What's great is that the California Tortilla I go to doesn't just play your typical 80s stuff. They actually play the good stuff, the more odd and obscure bands having a heavy influence on some of the excellent underground music being made today. The three songs featured here were all heard at my last visit to C.T., and I knew I had to blog this up before I forgot about it. I do have some Echo & the Bunnymen CDs, and saw them live in DC several years back, however, none of the bands here were bands I was much into in the 80s, though I fondly remember all of these songs from back in my skateboarding days, played in heavy rotation on a great Pittsburgh FM station known as Double X (or WXXP).
I've got to admit, the songs are a zillion times better than any of their accompanying vids, despite one of them being made by Anton Corbijn, though they are kind of interesting in their own way. The Siouxsie one is actually a bit disturbing even, reminding me of something that Dieter from Saturday Night Live's "Sprockets" would thoroughly enjoy, haha! At least they were shooting for some kind of artistic integrity rather than a lot of the stuff aired on MTV at the time. Enjoy!
Saturday, September 24, 2011
Friday, September 23, 2011
It's always good to see when someone is inspired a little by something you do, and end up creating something of their own. Such is the case with "moondustwriter", who wrote a poem loosely based on a photo I took about five years ago at the now newly relocated Smithsonian Naturalist Center. It was also for a writing prompt at With Real Toads. Here it is, reblogged below for you. Nice work!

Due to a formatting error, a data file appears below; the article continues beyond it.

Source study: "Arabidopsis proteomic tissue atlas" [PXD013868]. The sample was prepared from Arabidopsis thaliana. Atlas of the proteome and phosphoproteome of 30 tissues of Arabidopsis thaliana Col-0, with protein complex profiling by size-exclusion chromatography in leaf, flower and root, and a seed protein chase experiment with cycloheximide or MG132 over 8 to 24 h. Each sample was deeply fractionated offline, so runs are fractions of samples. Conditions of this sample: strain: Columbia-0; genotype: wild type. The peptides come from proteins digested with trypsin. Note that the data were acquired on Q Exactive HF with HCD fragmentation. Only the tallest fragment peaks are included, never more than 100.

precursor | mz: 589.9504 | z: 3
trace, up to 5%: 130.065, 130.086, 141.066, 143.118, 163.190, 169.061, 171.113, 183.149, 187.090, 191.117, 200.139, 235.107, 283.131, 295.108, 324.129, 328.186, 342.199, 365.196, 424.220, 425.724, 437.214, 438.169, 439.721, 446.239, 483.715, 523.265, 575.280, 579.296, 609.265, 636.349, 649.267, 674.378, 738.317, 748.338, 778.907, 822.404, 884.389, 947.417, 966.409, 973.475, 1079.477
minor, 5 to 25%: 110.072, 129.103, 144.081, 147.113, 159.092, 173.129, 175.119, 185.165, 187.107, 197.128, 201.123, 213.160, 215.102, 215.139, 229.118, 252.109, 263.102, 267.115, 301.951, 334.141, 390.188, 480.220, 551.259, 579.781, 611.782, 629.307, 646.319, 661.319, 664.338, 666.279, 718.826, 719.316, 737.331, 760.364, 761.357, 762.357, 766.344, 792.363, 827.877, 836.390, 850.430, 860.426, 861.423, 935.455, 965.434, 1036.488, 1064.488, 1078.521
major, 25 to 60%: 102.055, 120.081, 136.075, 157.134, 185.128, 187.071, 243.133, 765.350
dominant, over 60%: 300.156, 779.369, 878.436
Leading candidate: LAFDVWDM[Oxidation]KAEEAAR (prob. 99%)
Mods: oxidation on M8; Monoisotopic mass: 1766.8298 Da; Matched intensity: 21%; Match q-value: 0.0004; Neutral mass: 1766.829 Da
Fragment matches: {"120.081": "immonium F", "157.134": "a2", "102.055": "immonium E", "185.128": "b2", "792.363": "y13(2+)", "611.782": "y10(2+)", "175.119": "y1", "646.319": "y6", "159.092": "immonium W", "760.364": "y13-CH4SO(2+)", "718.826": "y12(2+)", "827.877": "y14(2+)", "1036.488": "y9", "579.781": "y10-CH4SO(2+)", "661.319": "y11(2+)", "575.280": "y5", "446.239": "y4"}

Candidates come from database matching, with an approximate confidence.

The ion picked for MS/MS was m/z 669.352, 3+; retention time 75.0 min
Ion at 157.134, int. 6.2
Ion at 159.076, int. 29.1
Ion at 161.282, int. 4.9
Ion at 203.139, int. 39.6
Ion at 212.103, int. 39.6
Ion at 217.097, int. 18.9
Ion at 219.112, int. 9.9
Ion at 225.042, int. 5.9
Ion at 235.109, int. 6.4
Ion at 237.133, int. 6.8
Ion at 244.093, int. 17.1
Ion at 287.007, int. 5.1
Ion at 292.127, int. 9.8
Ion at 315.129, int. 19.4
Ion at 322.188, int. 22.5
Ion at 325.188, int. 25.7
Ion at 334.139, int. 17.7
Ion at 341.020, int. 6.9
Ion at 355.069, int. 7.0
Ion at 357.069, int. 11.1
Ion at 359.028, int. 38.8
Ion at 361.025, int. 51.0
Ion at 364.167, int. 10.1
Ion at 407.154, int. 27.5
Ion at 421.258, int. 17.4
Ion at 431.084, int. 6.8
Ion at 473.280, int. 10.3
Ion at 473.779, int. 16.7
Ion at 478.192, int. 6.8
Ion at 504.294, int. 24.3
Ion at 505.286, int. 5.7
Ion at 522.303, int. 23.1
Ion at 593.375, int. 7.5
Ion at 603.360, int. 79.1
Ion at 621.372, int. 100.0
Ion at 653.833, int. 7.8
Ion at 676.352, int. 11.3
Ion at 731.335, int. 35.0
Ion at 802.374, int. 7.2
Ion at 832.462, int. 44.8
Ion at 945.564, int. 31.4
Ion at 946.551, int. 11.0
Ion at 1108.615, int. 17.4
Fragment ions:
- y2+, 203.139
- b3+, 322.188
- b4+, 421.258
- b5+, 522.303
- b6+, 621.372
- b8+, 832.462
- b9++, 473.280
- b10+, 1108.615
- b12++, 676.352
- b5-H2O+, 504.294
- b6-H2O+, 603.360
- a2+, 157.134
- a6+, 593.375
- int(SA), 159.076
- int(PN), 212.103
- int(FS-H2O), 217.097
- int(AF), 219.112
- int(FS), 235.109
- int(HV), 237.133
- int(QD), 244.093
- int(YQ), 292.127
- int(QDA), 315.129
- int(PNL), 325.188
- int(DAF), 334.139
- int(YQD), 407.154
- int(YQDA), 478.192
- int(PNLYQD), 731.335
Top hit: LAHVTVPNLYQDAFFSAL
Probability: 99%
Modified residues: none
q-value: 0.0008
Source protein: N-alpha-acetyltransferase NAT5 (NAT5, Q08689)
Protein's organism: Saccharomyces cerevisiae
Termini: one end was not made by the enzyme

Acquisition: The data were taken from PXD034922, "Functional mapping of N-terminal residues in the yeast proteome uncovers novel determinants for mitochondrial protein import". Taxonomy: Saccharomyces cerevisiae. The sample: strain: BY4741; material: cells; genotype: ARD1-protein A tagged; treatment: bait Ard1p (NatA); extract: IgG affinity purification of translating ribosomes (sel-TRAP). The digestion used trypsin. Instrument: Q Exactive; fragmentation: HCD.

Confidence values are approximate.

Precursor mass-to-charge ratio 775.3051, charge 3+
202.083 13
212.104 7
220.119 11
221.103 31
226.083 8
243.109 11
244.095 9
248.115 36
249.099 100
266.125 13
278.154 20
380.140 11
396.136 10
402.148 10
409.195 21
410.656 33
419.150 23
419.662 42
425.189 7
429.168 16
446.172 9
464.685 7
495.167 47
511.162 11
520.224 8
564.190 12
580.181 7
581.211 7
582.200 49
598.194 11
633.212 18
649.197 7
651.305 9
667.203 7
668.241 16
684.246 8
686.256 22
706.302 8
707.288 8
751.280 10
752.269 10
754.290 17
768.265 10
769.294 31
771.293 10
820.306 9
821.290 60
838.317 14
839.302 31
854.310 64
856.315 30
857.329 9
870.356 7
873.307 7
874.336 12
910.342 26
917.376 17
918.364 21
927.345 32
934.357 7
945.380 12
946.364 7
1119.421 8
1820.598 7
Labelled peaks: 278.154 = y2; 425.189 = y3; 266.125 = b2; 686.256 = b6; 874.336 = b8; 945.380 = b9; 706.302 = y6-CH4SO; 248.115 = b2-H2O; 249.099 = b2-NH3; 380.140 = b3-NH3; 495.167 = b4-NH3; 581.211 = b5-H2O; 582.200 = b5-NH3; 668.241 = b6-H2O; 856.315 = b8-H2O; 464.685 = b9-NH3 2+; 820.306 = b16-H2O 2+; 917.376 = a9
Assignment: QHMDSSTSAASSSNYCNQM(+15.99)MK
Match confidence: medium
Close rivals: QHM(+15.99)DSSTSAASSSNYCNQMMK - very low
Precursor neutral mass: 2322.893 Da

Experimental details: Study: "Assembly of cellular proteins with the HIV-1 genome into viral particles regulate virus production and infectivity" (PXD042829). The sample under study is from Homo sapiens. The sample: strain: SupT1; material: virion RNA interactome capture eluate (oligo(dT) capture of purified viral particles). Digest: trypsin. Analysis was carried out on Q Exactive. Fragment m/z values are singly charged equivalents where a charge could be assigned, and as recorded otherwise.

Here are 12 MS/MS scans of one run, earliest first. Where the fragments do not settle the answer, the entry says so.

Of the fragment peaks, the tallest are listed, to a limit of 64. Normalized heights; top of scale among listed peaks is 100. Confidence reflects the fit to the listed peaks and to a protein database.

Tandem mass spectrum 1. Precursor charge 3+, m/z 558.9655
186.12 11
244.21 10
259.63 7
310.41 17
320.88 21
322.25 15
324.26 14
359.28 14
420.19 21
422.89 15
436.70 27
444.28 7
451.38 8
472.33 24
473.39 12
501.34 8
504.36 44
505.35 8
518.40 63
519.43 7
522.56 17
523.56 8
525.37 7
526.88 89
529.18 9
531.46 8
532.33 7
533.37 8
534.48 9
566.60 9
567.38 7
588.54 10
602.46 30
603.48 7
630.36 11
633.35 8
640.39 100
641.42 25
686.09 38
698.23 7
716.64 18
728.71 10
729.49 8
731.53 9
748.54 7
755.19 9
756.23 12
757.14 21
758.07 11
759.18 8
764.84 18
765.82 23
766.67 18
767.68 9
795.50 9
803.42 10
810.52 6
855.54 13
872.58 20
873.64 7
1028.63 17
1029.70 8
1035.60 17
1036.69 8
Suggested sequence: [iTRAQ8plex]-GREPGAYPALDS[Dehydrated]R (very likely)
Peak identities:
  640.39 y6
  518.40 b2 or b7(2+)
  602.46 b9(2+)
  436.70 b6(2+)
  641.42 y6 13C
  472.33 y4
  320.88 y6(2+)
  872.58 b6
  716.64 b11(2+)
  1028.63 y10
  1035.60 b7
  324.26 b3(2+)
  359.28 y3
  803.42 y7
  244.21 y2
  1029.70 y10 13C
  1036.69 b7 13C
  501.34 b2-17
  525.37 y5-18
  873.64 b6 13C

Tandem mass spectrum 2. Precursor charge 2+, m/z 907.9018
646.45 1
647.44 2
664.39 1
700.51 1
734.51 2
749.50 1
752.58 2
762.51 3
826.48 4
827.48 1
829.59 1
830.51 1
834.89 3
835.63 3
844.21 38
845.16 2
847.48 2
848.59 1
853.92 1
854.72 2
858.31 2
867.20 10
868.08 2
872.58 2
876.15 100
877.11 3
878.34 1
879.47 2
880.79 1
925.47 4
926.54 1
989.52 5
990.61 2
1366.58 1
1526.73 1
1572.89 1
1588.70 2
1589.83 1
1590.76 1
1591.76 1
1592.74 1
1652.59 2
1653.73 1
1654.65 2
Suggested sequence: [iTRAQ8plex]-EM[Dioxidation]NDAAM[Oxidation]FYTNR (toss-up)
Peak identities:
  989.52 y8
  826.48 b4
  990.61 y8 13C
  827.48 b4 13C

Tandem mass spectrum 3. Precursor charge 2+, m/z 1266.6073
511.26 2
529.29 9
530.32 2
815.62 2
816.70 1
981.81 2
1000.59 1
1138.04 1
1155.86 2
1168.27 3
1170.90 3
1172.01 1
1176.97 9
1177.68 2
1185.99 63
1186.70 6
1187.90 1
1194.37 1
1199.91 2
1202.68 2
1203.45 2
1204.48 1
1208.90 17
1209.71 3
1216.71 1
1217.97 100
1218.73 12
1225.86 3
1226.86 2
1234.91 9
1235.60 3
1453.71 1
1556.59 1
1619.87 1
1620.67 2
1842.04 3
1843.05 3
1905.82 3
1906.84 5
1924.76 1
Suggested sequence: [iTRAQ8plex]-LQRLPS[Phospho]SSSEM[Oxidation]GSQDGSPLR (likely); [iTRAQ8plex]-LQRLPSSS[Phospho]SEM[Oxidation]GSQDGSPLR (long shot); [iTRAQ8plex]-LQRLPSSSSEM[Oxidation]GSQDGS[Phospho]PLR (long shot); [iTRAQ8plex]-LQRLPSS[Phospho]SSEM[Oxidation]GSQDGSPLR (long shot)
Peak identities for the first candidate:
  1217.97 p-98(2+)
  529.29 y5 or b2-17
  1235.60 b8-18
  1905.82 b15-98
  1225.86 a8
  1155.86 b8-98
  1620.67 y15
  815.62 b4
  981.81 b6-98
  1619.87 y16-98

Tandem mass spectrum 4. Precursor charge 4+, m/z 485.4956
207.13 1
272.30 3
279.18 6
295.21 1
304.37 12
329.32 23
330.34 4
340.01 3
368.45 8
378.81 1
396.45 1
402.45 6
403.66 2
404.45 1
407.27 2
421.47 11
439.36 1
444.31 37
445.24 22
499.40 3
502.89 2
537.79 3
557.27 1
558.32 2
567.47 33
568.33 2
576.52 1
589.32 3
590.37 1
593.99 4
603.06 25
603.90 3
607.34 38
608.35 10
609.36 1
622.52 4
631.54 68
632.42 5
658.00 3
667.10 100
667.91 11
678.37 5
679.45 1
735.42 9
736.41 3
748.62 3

"the eyes of the wolf" by moondustwriter
Peering in deep golden eyes
something there behind the glow
What’s he thinking
does he know?
Feeling heat rise from his fur
resonating deadly grrr
seething from deep within
will I lose this fight or win?
Crouching low as if to spring
steady now keep your head
lest he realize my fear
In his eyes am I dead???
In the meantime, below are some more photos I took at the Naturalist Center the same day I took the wolf pic. I wonder what kind of words could be written to go along with these?
Wednesday, September 21, 2011